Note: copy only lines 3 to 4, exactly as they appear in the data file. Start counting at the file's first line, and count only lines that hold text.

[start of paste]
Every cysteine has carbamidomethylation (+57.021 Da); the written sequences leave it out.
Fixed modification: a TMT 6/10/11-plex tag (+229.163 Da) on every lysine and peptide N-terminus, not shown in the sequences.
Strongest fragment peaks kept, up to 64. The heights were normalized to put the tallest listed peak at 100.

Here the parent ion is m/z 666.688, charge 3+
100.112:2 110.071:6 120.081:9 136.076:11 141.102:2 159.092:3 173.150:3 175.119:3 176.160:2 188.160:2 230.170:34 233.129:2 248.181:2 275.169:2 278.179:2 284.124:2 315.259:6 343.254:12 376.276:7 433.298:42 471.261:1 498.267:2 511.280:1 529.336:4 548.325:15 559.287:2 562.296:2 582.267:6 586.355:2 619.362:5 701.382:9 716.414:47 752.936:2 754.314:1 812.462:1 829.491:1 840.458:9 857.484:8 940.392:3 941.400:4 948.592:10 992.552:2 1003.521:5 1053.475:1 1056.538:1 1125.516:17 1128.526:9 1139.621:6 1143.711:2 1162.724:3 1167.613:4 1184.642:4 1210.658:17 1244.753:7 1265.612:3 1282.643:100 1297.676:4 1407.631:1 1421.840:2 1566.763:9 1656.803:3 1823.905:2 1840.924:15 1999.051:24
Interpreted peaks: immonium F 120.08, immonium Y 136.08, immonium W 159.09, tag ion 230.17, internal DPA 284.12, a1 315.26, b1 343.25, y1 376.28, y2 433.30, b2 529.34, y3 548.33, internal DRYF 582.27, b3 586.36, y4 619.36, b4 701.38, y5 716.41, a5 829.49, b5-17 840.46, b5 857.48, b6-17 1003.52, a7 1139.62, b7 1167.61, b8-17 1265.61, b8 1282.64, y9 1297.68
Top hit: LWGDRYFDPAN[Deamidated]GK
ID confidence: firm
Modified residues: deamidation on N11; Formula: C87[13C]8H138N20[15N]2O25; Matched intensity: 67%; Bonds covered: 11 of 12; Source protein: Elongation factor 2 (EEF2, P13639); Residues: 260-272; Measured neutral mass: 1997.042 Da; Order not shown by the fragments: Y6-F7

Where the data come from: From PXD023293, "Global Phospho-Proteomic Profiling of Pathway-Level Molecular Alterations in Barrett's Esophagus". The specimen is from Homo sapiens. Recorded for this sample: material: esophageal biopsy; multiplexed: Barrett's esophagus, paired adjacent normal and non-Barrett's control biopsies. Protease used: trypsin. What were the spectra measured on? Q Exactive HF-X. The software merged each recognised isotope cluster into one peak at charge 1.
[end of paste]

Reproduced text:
Strongest fragment peaks kept, up to 64. The heights were normalized to put the tallest listed peak at 100.

Here the parent ion is m/z 666.688, charge 3+